Thursday, March 21, 2013

An Open Letter to Teachers in an Age of High Stakes Testing


This is an open letter to teachers everywhere, but especially here in Texas, the home of the Standardized Test. It is republished here by permission of the author, who wishes to remain anonymous.

Teachers: I’m on your side, I feel your pain, and I am one of you, but having a child who struggles in school has helped me see an entirely different side of things. Please listen with an open mind.

Yesterday evening my fifth grade 11 year old son, let's call him Hank, told me that you said something along the lines of "You'll wish you'd paid attention when you fail the STAAR test and are back in 5th grade again next year!" then looked pointedly at him and two other students. His cheeks reddened as he told me this. He frequently complains about more than one of his teachers being speechless with rage after benchmark or common assessment scores are returned and, in his words, "Everyone fails." He’s also reported more than one teacher refusing to speak to the class after seeing scores.

These near daily reports deeply worry me on many counts . . .

First, I blame myself, and then Hank because obviously, Hank is so frustrating/difficult/non-compliant/slow that as a last resort his teachers feel he must be threatened into working. As I believe you know and care about Hank, you probably have also seen that threatening him does little good. He doesn't understand grading very well or have much respect for it. Having taught in the area where you work with a high percentage of students from poverty for almost all of my teaching career, I'd venture to guess that threatening doesn't work on any but the students you have who are already scared witless of the test. (If anyone throws up on test day, think about that moment when you said "if you fail this, you fail 5th grade,” which we both know is not completely true). The other side of the high-poverty coin is that probably no one else will say anything to you about trying to threaten children into performance, and if they do, they will sound crazy and no one will listen to them. But just because no one says anything doesn't mean it’s the right thing to do.

With as much emphasis on "the test" as I have observed from daily reports from Hank, not just about math, but widespread, I wonder how long it will be before he and others like him, give up on school as they know it?

This is a real concern for me when I consider Hank. I am a lifelong fan of education, but not like this---not when it's all about one test. That's not education. This situation is far from your fault, and I want you to know that if Hank fails the all-powerful test, it will not be your fault or failure, if he can't progress fast enough or won't pay attention long enough, etc. etc., I won't blame you. Take that responsibility off your own shoulders. The system is broken.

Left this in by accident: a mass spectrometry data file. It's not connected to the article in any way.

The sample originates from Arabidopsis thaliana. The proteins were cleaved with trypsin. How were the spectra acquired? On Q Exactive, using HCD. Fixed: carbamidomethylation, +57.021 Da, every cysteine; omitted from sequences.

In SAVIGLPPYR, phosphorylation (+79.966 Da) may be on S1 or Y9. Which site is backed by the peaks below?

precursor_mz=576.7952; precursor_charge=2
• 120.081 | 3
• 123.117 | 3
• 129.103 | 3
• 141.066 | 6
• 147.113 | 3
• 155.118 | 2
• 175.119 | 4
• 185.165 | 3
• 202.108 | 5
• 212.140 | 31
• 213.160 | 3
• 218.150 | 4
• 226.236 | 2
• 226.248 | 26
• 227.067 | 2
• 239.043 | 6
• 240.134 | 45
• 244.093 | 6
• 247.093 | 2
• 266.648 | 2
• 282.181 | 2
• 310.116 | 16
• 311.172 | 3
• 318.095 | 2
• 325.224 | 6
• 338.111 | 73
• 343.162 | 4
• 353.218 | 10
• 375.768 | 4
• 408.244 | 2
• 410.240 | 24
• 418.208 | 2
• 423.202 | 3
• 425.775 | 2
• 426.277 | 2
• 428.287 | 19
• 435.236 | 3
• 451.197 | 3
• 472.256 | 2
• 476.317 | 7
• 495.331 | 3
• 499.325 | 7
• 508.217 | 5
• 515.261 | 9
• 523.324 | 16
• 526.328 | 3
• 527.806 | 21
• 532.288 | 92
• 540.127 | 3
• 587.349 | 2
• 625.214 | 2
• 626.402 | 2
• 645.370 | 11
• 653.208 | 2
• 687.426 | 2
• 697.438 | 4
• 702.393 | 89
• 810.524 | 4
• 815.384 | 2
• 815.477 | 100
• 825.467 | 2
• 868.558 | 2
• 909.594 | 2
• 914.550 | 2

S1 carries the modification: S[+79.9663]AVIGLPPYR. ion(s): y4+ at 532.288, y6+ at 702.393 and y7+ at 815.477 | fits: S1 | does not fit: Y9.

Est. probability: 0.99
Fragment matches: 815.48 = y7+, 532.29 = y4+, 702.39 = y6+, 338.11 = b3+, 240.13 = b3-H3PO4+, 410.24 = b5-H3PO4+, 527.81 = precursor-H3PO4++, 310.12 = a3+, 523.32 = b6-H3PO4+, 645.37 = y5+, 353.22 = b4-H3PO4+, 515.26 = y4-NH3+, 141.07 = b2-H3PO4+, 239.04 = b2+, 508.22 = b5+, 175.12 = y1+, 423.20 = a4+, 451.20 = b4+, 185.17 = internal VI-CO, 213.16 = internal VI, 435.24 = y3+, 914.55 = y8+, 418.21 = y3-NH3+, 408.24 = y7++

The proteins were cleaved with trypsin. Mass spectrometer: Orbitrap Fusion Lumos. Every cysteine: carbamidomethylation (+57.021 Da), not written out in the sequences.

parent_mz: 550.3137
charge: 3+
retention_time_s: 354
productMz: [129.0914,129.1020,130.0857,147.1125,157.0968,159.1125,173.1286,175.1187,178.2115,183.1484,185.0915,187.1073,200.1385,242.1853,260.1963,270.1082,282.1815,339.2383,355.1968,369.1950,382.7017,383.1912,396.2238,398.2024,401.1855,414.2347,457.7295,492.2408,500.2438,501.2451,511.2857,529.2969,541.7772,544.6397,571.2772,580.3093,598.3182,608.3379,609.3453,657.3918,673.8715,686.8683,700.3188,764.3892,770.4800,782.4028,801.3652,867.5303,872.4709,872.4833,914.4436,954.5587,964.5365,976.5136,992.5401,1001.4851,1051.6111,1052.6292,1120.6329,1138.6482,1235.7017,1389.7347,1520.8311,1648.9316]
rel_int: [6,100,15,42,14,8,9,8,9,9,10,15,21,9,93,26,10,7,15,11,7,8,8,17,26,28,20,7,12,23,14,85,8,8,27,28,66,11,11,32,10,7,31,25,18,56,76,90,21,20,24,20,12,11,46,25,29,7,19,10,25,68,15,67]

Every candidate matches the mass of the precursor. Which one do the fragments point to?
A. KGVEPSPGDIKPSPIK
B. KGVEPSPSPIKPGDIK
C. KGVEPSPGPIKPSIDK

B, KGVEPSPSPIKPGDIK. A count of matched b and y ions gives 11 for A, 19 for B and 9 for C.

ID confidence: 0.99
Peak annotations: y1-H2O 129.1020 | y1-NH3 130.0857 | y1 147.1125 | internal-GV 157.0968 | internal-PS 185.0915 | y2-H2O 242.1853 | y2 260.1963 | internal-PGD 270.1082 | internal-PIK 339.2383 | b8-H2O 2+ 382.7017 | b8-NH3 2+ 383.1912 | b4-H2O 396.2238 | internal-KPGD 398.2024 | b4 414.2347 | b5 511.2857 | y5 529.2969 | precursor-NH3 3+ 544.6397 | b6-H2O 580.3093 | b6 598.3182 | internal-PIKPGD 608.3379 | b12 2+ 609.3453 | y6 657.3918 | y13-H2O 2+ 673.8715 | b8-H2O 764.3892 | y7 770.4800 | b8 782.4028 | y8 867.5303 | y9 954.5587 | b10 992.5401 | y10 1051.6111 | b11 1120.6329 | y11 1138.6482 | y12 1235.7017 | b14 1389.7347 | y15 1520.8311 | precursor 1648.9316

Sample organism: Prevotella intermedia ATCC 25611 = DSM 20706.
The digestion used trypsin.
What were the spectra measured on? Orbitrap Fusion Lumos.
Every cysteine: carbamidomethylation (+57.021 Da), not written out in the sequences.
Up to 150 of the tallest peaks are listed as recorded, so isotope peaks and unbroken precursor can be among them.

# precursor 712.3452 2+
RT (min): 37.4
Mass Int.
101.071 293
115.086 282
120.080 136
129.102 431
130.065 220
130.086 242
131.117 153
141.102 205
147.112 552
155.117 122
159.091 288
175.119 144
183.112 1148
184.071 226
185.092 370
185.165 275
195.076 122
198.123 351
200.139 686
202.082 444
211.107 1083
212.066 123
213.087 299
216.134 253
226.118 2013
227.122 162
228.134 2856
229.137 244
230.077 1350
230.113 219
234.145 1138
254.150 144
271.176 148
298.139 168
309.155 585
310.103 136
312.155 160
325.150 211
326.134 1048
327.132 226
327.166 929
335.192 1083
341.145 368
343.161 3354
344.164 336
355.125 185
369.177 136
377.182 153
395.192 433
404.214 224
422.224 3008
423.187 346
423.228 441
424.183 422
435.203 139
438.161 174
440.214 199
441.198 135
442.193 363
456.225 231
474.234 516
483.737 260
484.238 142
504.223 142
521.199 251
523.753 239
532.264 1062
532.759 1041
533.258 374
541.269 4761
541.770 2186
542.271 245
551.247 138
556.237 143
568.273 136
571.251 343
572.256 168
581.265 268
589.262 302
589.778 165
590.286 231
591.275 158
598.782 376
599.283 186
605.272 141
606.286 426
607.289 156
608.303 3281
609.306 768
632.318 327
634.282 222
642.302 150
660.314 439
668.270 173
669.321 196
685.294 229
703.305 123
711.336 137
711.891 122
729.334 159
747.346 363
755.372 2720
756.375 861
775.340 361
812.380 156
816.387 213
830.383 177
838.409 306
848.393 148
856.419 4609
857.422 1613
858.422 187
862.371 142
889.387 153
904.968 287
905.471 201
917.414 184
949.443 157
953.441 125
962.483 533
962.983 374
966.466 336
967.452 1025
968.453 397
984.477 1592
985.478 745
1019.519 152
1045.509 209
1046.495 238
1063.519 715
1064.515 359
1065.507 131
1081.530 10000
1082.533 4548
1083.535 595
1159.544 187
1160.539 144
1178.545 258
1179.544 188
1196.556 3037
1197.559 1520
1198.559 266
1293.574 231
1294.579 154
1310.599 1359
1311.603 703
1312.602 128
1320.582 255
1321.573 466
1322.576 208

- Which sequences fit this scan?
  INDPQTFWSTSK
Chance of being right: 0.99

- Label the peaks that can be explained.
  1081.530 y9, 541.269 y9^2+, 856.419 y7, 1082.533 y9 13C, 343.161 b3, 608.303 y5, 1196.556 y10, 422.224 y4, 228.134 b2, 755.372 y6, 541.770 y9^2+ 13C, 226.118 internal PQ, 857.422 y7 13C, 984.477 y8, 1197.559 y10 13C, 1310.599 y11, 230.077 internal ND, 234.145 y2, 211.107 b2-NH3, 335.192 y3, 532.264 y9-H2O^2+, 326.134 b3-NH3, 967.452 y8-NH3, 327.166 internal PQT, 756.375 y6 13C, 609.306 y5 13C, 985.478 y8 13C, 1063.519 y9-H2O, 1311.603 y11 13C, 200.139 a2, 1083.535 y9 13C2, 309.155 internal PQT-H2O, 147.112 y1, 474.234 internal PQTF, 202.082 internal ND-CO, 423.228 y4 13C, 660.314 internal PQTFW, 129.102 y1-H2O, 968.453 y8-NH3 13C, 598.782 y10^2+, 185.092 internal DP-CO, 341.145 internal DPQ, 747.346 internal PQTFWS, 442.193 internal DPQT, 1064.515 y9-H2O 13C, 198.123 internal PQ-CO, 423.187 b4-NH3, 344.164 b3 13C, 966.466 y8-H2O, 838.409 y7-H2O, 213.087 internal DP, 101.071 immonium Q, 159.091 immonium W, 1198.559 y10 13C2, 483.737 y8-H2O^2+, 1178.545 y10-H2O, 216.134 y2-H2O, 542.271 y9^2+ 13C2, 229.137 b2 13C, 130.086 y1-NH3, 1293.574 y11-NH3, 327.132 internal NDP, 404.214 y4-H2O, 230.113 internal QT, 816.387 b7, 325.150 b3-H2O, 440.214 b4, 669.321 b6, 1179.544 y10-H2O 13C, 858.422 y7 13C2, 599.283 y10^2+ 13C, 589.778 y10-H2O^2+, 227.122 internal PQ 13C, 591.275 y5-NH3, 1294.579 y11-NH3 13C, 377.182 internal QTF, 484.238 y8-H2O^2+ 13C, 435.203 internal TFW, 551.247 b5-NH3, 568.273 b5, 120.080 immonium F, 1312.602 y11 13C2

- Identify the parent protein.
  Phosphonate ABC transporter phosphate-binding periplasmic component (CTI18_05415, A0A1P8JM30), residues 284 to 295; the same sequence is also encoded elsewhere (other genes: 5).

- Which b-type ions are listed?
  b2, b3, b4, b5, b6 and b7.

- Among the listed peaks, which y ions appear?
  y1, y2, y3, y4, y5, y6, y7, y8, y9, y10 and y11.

Hank has been failing math from time to time most of the year though he has worked at it consistently and by all measures has improved consistently because of your tutelage. So I want to ask you to think about something: What if grades reflected effort and progress and were not tied to the all-powerful test? What if you knew you wouldn't be blamed if a student passed 5th grade math, but failed "the test"? Would that change how you see grading? I was a high school teacher. If I had graded my level high school juniors and seniors according to how the College Board would have evaluated their work, they almost all would have failed. They didn't have the educational background, motivation, or love for my subject that would have allowed them to "pass" by those standards. My level student’s grades were based on effort and progress. I was lucky to have administrators early on who taught me that when 1/2 my class failed, that meant I failed. Now there is an external guide to help the teacher who wants the help to "fail" anyone who "needs to fail," but in my mind, when a student is failing, so is a teacher. My son went to the "lowest performing elementary school in math," so maybe that's why he fails. Well, that's not good enough for me. He's one little boy, not a failing elementary school. It is my job to care for him, but what about all the other students who attended that same elementary school? Each day we will "fail" that school via those pupils. This is feeding the children poison and expecting the elementary school to die. Did you ever keep doing anything you failed at consistently for 9 months? What if there were no way to fail but instead we just kept trying until we achieved success, no matter how long it took? Wouldn’t that be more like real life?

I see the work Hank brings home from school, and I am amazed at the quantity of output, none of which bears any relationship to real life. I understand that the curriculum you have to work with probably does not include much real-world relating, but what about that---the real world, that is? How do you think Hank's motivation (and others like him, for he can't be the only one) would change if any of his most dreaded subject related to the real world and how that math can (and indeed must) be used every day by real people?

Dear Teacher, this is not your fault, but I’m afraid it is your problem. I depend on you, and so does Hank, to inspire him or at least to avoid killing his motivation, to take care of him, and ultimately, to care about him more than about that test.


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